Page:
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With its warm climate and low cost of living, Thailand has become a popular destination for expats from all over the world, with the number of foreigners in the country estimated to be anywhere between 500,000 and 1m. The reasons to send money to Thailand are many, but beyond trade, private flows from the UK are dominated by property purchases, pensions, and medical tourism. A 2010 study by a UK think tank, the Institute of Public Policy Research, put the number of UK passport holders residing in Thailand at nearly 46,500, of whom some 2,200 were pensioners who will be sending money to Thailand from the UK to fund their retirement.
In general, non-Thai businesses and citizens are not permitted to own land in Thailand unless the land is on government-approved industrial estates. The 1999 amendment to the Land Code Act permits foreigners investing a minimum of THB40m (around US$1.2m) to buy up to 1,600 sq metres of land for residential use with the permission of the Ministry of Interior. The ministry has the authority to sell the land if it is not used as a residence within two years of the date of acquisition and registration.
Rather than purchasing, many foreign businesses instead sign long-term leases, and then construct buildings on the leased land. Previously, non-Thais were allowed to own up to 100% of a condominium building if the unit was purchased between April 1999 and April 2004, but since 2007, total foreign ownership in a condominium building has been limited to 49% of the total space of all units in the building, except for those purchased between 1999 and 2004. Financing this purchase is not necessarily easy, as many Thai banks will not lend to foreigners. We recommend taking specialist advice if you are looking to purchase any property and before you transfer money to Thailand to pay for the purchase.
Foreigners holding non-immigrant visas who have lived in Thailand for at least three consecutive years may apply for permanent residence in Thailand if they meet strict criteria regarding investment or professional skills.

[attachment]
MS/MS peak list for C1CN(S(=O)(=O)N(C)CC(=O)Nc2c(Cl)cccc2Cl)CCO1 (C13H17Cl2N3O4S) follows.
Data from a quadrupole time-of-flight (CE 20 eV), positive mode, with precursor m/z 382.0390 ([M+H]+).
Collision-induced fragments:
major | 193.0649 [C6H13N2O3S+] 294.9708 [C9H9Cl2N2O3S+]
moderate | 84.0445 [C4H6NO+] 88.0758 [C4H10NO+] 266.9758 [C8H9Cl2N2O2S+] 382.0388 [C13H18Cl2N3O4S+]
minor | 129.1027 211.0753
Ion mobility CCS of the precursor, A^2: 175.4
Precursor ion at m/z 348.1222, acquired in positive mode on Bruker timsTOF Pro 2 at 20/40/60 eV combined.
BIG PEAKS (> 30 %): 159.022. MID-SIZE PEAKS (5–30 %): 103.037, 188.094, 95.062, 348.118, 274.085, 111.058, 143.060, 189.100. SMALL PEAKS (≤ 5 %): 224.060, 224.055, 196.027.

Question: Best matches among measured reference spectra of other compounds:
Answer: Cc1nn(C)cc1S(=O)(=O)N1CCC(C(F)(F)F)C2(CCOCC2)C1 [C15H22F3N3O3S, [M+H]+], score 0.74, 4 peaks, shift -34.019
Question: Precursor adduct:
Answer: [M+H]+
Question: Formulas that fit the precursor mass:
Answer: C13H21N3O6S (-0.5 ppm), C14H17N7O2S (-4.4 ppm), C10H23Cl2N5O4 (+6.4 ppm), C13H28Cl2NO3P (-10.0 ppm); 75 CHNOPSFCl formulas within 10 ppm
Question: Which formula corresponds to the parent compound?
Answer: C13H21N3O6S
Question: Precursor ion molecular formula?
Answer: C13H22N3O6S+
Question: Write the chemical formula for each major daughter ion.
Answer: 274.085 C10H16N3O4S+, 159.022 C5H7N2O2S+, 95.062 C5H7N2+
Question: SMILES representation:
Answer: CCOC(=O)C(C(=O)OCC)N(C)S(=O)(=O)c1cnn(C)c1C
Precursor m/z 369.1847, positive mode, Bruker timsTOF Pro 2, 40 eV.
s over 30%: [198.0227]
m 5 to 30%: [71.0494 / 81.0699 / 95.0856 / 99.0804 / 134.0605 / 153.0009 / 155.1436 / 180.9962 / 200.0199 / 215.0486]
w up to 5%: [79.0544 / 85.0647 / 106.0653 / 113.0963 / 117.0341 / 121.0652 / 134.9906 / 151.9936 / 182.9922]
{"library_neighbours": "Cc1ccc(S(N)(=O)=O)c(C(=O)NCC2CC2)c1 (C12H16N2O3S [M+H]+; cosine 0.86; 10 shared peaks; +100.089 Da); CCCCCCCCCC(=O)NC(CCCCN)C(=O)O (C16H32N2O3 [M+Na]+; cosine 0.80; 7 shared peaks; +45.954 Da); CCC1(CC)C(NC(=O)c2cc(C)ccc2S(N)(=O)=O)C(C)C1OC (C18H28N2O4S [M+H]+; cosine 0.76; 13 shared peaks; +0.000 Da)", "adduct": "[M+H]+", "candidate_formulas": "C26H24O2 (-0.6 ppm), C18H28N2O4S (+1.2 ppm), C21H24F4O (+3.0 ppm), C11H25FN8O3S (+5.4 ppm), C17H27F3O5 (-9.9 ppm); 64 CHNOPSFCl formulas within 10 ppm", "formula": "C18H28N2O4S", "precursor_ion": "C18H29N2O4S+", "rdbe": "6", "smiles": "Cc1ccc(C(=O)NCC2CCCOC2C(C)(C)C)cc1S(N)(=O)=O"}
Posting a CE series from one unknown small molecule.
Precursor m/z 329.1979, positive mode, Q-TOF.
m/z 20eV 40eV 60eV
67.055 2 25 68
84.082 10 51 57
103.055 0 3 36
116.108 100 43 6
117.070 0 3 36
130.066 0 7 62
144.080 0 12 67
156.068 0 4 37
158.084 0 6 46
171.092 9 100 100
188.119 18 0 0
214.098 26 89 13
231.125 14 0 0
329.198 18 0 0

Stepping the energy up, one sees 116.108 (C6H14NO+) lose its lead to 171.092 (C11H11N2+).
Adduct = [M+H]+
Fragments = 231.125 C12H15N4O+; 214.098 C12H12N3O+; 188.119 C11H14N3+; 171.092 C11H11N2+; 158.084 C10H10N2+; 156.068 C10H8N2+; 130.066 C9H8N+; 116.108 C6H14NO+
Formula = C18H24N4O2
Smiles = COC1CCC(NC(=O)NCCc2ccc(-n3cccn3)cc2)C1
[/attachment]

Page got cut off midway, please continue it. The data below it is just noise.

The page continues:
Thailand in recent years has become one of the top international destinations for overseas medical tourism by revenue and by numbers, particularly for elective procedures, given the country's very developed healthcare system and low costs relative to private care in the US and Europe. Thailands Ministry of Health put the number of medical tourist visits (not the number of unique patients) in 2012 at 2.53m, up from 1.98m in 2010. Of the visits in 2012, 26.6% were medical tourists, 41.4% resident expats, and the rest travellers who did not come specifically for medical procedures. The UK was the third largest single source of patients, after Japan and the US. The Tourism Authority of Thailand puts the number of health and wellness (including spas) tourism trips to Thailand between April 2012 and March 2013 at 858,340, generating earnings of some THB31.12bn (US$997m).
There are nearly 40 institutions in Thailand accredited by Joint Commission International, a US-based body that is the world leader in healthcare accreditation. Bangkoks JCI-accredited Bumrungrad International Hospital, for example, is one of the largest and most respected hospitals in Asia. Savings can be up to around 85% for some procedures.
Non-resident investors are not permitted to hold more than a 25% stake in domestic financial institutions, and no more than a 49% stake in other domestic companies. However, the Bank of Thailand may give permission, in some cases, for greater foreign ownership and the Ministry of Finance can authorise up to100% foreign ownership of some domestic companies. Residents in Thailand are permitted to invest or lend up to US$50m a year to non-affiliated companies. There are no limits on resident lending to affiliated companies.
The Board of Investment (BOI) is Thailand's central investment promotion authority, offering investment incentives uniformly to both qualified domestic and foreign investors. Majority or total foreign ownership is permitted for BOI-approved investment projects in the manufacturing sector; but in agriculture, animal husbandry, fishery, mineral exploration and mining, and service businesses, Thai nationals must hold at least 51% of a companys registered equity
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